Brolucizumab (Beovu) can improve visual acuity of patients with diabetic macular edema (DME) using fewer injections than needed for aflibercept (Eylea), but this advantage may come at the cost of vision-threatening intraocular inflammation for some patients, researchers say.
The finding could cloud the future of the new drug as a treatment for DME in the same way that postmarket reports of intraocular inflammation have deterred many physicians from prescribing it for neovascular age-related macular degeneration (nAMD).
“The safety concerns are still there,” said Jayanth Sridhar, MD, associate professor of clinical ophthalmology at the Bascom Palmer Eye Institute in Miami, Florida, in an interview with Medscape Medical News. “That is really the elephant in the room.” Sridhar was not involved in the study.
Although aflibercept and other antivascular endothelial growth factor (VEGF) drugs work well for both nAMD and DME, they require frequent, uncomfortable injections. Many patients don’t get frequent enough treatments, and in the real world the results with these have fallen short of their success in clinical trials.
Brolucizumab’s designers hoped to address this problem by creating a drug with more durable effects so patients could improve their vision with less frequent injections.
HAWK and HARRIER, the pivotal trials that led to approval of brolucizumab for nAMD, looked so encouraging that the US Food and Drug Administration approved 6-mg doses for that indication in October 2019. But in June 2020, after reports of severe vision loss associated with retinal vasculitis or retinal vascular occlusion, the agency added a warning about this risk to the drug’s label.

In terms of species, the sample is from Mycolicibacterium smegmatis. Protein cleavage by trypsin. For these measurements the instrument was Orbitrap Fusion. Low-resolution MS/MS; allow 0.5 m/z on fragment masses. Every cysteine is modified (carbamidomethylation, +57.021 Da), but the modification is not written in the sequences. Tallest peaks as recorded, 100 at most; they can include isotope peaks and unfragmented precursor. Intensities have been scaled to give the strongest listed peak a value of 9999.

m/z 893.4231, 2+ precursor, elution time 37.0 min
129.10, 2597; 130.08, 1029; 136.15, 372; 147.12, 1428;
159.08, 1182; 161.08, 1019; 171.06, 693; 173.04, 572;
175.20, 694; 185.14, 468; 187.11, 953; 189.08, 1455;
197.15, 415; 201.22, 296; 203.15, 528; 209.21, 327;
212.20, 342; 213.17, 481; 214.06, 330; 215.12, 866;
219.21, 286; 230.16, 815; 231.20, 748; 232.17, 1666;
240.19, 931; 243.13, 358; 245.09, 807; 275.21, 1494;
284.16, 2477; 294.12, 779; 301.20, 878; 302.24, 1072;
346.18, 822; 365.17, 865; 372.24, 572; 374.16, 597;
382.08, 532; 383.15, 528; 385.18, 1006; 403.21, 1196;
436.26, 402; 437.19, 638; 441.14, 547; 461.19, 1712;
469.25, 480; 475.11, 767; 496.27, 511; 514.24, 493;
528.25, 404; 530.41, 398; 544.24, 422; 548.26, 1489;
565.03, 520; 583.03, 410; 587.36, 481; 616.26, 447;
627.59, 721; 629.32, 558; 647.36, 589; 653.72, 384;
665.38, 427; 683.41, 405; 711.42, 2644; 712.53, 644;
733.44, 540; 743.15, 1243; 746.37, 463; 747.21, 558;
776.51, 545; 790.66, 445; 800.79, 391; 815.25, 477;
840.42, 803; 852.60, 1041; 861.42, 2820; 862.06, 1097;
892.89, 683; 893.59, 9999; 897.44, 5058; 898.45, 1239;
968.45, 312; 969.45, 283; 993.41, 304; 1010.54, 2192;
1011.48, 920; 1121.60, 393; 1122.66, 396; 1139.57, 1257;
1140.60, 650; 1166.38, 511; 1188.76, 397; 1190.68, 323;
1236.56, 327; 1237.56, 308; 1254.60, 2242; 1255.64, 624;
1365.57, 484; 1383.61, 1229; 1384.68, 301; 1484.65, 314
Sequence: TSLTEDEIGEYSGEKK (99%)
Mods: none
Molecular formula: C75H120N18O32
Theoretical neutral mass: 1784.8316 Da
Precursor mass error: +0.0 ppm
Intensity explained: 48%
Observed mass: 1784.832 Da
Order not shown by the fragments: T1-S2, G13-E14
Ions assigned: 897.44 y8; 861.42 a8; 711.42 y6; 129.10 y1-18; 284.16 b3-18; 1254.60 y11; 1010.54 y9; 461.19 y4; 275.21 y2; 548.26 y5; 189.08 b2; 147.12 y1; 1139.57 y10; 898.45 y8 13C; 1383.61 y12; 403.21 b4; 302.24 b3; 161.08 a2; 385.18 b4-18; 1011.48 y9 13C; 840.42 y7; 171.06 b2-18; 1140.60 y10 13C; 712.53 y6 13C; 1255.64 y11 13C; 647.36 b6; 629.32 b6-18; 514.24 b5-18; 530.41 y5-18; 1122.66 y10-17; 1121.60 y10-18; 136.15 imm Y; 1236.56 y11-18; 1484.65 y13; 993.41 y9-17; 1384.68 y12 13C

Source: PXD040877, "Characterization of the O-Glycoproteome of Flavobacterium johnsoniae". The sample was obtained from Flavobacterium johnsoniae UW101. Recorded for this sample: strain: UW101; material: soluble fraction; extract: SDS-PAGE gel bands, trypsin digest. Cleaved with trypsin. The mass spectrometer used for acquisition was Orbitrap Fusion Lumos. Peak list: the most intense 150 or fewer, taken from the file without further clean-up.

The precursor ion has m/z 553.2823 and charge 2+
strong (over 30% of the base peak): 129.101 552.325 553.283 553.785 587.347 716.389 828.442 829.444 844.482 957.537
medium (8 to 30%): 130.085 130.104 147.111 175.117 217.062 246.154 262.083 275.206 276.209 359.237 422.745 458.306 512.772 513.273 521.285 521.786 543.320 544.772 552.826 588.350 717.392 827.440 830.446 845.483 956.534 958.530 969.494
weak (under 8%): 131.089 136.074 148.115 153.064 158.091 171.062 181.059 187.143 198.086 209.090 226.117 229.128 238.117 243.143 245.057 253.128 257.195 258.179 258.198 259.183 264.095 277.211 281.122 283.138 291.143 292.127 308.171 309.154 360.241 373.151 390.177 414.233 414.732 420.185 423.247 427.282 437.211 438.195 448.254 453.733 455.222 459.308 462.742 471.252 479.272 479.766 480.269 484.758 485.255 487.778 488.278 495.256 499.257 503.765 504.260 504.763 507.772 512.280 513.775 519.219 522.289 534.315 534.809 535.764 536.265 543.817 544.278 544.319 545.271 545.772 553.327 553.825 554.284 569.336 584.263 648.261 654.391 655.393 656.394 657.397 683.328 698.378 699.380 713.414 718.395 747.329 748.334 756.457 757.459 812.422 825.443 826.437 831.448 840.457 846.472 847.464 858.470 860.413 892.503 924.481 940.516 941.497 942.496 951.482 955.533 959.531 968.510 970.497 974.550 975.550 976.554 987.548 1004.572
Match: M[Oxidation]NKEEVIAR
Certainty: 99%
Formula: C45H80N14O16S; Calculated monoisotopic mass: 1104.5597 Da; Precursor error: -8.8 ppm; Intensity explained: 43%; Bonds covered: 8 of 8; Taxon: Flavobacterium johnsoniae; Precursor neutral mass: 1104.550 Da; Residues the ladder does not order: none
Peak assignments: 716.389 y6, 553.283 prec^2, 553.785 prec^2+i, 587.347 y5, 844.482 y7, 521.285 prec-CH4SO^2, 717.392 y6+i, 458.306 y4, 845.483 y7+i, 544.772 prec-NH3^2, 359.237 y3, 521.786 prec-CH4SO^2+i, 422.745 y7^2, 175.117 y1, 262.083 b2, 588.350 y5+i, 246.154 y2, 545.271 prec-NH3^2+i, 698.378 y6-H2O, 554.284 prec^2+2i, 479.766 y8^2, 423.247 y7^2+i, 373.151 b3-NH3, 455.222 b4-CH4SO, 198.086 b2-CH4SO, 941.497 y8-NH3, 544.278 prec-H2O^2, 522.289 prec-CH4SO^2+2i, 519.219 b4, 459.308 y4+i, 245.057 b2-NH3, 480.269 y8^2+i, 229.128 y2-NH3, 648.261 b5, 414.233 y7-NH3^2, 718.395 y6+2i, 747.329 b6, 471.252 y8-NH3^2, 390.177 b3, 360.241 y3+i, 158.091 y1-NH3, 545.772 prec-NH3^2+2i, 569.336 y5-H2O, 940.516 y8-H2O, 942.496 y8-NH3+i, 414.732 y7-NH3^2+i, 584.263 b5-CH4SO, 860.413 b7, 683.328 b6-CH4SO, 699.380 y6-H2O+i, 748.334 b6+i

Now Novartis has completed two trials of the drug for diabetic macular edema, KITE and KESTREL. Ramin Tadayoni, MD, PhD, an ophthalmology professor at the University of Paris, France, presented the findings at the virtual European Society of Retina Specialists (EURETINA) 2021 meeting.
In these trials, patients in the brolucizumab groups started with a loading phase of five injections spaced 6 weeks apart. They then received injections every 12 weeks. If disease activity was observed, this interval was shortened to 8 weeks. In KESTREL, 55.1% of these patients stayed on a 12-week regimen until the last follow-up at week 52. In KITE, 50.3% stayed on the regimen.
Patients in the aflibercept groups started with a loading phase of five injections spaced 4 weeks apart. They then received injections every 8 weeks.
After a year, all the groups showed similar mean improvements in best-corrected visual acuity (BCVA) and central subfield thickness (CSFT). More of the eyes treated with brolucizumab achieved a CSFT of less than 280 µm than the eyes treated with aflibercept. And fewer eyes treated with brolucizumab had intraretinal or subretinal fluid than those treated with aflibercept.
“So with fewer injections, it was possible to be noninferior in terms of visual acuity, and in terms of anatomic results, there are even indications that the patients on brolucizumab are doing better than aflibercept bimonthly,” Tadayoni told Medscape.